Divorce Law and Dissolution Procedure Guide

What steps need to be taken to obtain a Divorce or Dissolution?

The correct term for the divorce/dissolution procedure is “an application for a matrimonial order”. To make the divorce/dissolution process easier to understand we have created a flowchart of the different steps that are taken during divorce proceedings, please view our Divorce Flowchart to help you better understand what needs to be done. Below we explain each step in more detail:

  1. The party who wants to initiate the Divorce is know as the Petitioner. They need to file the divorce petition (Form D8) with the Court. In order to fill this out, they will need an official copy of their marriage certificate, plus if there are any children involved, they will need a statement of arrangements for the children.
  2. The other party is known as the Respondent. Once the court receives the divorce petition, it then serves the papers to the Respondent. However, if there are problems serving the papers, the court will ask the Petitioner to deal with this.
  3. Following service of the papers the Respondent can agree to the divorce, oppose the divorce or fail to respond in time. The Petitioner then has to apply for Directions for Trial. Where the respondent agrees to the divorce or fails to respond, then the Petitioner is entitled to apply for Directions for Trial under the "special procedure" as long as the Petitioner can prove service of the Petition.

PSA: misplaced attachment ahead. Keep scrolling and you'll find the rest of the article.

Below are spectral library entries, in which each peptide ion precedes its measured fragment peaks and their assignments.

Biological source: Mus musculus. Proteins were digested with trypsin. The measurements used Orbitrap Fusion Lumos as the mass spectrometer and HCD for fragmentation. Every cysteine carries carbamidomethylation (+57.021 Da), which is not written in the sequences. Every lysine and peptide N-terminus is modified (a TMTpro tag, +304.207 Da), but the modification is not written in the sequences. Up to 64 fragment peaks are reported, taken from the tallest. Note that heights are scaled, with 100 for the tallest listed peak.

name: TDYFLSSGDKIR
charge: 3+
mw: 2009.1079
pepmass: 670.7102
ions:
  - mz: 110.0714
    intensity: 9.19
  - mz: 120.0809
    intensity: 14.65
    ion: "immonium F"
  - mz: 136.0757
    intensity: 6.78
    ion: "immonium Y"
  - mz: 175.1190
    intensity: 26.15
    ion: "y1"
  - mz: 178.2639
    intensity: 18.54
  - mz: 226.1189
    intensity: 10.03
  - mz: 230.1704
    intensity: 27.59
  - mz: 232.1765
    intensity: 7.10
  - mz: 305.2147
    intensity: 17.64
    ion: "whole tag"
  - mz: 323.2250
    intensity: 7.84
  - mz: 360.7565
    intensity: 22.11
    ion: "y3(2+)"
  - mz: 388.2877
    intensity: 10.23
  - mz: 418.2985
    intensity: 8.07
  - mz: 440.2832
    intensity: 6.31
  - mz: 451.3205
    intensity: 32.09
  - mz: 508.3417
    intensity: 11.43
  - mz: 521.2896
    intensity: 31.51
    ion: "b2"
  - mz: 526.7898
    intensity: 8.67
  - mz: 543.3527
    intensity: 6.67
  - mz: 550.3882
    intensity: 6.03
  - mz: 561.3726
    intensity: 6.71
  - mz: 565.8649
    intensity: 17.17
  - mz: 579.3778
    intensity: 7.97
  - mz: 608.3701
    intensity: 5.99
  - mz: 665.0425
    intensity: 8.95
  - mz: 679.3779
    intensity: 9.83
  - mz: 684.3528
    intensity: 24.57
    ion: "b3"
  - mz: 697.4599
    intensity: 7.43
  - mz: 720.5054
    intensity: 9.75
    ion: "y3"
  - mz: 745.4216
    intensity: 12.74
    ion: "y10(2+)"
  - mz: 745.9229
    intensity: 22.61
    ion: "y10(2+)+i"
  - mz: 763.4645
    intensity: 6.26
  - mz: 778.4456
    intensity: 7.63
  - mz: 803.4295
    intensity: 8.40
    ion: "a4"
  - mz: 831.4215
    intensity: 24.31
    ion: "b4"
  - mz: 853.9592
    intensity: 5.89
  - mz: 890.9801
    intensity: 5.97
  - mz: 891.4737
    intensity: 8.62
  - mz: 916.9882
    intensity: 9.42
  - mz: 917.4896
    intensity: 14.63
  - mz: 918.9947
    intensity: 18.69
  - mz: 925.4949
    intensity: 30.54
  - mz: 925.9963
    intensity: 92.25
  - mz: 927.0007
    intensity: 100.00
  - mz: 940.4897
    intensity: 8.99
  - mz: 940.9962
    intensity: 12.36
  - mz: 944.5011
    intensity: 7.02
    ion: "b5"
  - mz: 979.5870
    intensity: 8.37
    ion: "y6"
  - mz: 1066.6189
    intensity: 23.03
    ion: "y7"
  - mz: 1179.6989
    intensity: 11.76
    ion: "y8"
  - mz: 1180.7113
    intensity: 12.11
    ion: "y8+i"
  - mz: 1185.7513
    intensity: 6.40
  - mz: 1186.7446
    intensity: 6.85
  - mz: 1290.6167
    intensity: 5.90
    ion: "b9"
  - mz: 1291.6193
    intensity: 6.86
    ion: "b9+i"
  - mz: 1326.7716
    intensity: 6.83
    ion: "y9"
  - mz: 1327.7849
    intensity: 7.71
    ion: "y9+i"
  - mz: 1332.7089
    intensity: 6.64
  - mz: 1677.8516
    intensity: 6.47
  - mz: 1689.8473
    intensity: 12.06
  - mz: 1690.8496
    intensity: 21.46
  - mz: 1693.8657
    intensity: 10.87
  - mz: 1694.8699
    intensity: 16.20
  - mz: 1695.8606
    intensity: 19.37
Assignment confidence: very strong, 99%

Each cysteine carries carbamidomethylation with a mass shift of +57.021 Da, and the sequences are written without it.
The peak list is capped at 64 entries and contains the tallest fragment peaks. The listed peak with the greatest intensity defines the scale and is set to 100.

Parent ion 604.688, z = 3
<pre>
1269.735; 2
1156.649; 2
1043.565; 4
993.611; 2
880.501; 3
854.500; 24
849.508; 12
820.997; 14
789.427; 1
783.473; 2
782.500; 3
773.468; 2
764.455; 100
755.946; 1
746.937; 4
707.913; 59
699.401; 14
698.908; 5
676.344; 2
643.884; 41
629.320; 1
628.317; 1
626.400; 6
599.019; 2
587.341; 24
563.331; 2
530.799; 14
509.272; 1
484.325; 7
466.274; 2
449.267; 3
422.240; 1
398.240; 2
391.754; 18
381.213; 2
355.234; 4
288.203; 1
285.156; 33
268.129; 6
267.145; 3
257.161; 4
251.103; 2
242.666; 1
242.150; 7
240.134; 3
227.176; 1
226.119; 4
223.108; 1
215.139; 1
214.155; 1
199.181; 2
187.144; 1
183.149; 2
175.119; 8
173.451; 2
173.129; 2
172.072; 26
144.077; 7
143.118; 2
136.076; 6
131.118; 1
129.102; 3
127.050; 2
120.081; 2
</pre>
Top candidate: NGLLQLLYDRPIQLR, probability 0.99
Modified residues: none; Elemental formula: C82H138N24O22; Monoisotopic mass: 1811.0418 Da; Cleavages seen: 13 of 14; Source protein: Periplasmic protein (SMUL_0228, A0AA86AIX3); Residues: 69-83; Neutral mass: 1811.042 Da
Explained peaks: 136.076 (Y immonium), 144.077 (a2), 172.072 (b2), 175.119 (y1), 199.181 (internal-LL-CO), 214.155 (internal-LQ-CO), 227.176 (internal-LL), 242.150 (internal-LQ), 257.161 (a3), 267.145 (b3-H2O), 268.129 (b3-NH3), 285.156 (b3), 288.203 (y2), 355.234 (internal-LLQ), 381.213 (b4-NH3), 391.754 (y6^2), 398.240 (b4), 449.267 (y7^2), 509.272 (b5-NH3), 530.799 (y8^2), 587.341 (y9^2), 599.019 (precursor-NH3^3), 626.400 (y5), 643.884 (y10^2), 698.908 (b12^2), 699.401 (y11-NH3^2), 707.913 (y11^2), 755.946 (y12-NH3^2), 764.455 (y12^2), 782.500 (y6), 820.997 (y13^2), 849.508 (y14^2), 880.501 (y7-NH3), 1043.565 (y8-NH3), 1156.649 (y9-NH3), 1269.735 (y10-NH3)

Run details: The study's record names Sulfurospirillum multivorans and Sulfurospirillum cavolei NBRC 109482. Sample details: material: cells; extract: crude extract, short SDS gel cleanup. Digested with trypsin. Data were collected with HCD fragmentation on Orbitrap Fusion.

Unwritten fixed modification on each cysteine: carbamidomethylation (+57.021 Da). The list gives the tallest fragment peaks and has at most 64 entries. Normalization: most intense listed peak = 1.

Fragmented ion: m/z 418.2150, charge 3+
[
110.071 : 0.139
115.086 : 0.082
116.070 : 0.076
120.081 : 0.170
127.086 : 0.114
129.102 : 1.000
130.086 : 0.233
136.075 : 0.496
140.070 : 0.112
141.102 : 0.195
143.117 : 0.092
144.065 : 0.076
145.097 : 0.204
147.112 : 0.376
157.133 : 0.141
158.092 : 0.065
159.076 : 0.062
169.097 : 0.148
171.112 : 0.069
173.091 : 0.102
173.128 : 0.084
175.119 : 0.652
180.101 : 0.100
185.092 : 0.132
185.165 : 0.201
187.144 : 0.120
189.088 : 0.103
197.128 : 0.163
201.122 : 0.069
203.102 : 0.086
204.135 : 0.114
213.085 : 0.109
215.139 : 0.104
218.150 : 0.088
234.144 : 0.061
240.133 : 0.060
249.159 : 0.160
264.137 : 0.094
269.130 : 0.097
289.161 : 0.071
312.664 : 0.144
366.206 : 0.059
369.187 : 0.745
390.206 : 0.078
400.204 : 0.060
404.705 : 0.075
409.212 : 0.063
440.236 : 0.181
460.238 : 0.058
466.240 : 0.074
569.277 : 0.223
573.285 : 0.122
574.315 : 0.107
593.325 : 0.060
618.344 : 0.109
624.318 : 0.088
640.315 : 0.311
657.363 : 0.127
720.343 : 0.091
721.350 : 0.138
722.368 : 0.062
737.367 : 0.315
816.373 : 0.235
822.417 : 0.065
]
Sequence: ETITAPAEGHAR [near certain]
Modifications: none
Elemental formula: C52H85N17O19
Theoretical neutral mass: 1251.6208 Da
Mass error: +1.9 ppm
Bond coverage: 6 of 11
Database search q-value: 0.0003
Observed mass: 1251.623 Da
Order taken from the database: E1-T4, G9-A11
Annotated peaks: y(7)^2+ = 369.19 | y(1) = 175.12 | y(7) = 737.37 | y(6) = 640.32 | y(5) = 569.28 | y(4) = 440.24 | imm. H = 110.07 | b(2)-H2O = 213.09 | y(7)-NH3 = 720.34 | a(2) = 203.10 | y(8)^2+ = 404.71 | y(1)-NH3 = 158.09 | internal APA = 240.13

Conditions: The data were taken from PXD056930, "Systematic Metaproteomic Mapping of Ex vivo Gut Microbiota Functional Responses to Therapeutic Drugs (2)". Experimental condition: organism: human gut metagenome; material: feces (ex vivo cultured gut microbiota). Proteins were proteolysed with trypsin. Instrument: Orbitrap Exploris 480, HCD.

4. Where Directions for Trial are requested a Judge considers the papers. If satisfied that a divorce/dissolution is appropriate, then a date is fixed for pronouncement of Decree Nisi. This is not yet the full divorce/dissolution. Where a divorce/dissolution is opposed, the court will give full Directions for Trial leading to a contested court hearing.
  5. Where a contested hearing takes place it is necessary for the Petitioner to prove the Petition. However, the court often takes the view that the hearing itself is proof the marriage/civil partnership is over and as long as a solicitor who knows what they are doing is dealing with the case, it is rare a Decree Absolute is not granted.
  6. Where costs are not agreed, the Court will normally decide who should pay whose costs at the same time as pronouncing Decree Nisi.
  7. Following Decree Nisi, unless there is good reason to allow it sooner, an application for Decree Absolute can be made 6 weeks later. Normally it should be applied for within 12 months, but until the finances are sorted out it may not be sensible to do this. Until Decree Absolute is given the divorce/dissolution is not final.

We provide further guides on how the procedure works as set out below. The guides follow the logical sequence of a divorce/dissolution petition. However, if you cannot find what you are looking for please contact us and we can answer your specific questions and advise you on the best course of action.